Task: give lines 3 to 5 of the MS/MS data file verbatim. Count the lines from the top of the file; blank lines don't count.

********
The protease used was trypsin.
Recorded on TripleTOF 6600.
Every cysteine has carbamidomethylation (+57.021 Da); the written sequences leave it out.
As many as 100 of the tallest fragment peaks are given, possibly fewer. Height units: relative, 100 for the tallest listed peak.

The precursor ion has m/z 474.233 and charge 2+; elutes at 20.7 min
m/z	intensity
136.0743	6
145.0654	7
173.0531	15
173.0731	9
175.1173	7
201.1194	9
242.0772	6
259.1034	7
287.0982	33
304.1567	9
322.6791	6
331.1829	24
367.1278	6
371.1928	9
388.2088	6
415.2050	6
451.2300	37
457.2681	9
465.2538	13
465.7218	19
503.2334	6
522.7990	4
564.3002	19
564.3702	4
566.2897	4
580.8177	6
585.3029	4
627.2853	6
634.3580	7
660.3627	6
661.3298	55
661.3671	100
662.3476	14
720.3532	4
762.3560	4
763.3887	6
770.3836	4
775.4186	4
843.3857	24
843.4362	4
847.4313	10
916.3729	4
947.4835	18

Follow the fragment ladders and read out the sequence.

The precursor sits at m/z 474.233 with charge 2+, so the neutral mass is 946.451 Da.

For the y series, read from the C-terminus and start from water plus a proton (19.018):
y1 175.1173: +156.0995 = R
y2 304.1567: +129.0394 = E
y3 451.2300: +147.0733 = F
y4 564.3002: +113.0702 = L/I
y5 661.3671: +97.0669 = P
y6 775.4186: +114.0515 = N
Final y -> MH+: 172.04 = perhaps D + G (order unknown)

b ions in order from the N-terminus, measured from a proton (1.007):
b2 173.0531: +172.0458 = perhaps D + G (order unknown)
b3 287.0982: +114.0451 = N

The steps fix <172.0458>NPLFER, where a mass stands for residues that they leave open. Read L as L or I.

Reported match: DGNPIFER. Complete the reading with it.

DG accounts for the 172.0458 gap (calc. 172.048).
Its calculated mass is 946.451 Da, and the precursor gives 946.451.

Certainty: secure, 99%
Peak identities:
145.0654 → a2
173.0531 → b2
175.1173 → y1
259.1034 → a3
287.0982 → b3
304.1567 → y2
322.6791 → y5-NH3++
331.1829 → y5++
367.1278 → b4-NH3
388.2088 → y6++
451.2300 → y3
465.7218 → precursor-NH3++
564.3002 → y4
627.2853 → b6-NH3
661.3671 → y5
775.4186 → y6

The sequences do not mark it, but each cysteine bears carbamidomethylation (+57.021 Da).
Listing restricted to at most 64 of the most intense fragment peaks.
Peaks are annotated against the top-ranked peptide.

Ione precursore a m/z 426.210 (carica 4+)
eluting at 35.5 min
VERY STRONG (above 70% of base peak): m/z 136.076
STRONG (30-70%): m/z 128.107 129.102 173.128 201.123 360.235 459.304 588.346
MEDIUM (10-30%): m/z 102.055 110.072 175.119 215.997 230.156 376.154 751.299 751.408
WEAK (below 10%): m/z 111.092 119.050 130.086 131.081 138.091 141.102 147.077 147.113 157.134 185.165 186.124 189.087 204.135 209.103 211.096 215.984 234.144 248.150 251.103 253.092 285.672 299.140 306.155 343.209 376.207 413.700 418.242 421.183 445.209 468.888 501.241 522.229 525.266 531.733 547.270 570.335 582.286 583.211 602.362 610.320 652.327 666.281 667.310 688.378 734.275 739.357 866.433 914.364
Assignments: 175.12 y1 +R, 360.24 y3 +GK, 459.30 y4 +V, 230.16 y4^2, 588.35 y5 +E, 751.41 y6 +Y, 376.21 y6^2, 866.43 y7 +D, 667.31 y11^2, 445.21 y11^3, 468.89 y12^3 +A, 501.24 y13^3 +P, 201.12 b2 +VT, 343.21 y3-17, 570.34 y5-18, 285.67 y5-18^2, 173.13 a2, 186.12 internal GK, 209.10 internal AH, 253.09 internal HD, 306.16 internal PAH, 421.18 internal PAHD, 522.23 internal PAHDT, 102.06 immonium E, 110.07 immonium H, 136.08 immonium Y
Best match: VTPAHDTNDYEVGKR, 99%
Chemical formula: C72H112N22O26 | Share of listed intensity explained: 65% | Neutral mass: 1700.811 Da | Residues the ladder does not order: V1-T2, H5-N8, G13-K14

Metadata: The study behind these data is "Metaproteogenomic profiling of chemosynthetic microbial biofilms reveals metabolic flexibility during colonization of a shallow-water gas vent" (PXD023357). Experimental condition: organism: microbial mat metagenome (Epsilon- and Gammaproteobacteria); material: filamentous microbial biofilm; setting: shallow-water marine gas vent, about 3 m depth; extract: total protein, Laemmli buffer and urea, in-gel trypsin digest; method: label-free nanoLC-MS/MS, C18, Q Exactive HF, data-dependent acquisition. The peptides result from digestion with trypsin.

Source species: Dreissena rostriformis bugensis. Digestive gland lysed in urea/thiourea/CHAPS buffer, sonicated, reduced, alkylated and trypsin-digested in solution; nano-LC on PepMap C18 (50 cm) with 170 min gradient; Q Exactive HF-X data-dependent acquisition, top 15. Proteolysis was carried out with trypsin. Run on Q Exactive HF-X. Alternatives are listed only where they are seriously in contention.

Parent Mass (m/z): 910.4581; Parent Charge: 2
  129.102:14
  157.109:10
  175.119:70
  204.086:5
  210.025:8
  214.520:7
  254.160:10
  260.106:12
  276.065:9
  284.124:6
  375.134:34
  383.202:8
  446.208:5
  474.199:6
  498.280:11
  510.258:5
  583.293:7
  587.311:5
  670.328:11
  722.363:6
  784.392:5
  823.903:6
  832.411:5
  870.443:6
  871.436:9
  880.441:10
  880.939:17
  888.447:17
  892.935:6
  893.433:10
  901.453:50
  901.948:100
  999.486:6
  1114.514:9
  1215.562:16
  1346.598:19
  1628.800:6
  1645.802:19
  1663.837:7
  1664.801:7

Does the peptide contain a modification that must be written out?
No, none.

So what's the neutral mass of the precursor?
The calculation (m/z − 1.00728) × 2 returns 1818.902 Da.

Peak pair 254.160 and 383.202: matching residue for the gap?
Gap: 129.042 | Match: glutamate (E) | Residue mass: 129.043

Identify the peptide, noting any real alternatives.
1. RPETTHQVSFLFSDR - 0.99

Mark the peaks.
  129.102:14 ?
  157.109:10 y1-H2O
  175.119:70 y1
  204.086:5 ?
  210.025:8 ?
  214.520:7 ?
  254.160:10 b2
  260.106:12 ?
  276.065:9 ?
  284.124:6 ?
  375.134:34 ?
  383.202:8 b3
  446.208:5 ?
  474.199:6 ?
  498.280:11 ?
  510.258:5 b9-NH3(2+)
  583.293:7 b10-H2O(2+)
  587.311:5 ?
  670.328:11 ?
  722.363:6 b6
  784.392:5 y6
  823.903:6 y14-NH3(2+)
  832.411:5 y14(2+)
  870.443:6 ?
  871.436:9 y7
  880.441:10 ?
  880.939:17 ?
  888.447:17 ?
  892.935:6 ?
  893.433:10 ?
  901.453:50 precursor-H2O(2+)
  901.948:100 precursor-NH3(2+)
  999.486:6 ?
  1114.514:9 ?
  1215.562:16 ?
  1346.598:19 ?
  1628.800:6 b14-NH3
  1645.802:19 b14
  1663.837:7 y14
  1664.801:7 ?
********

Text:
Every cysteine has carbamidomethylation (+57.021 Da); the written sequences leave it out.
As many as 100 of the tallest fragment peaks are given, possibly fewer. Height units: relative, 100 for the tallest listed peak.

The precursor ion has m/z 474.233 and charge 2+; elutes at 20.7 min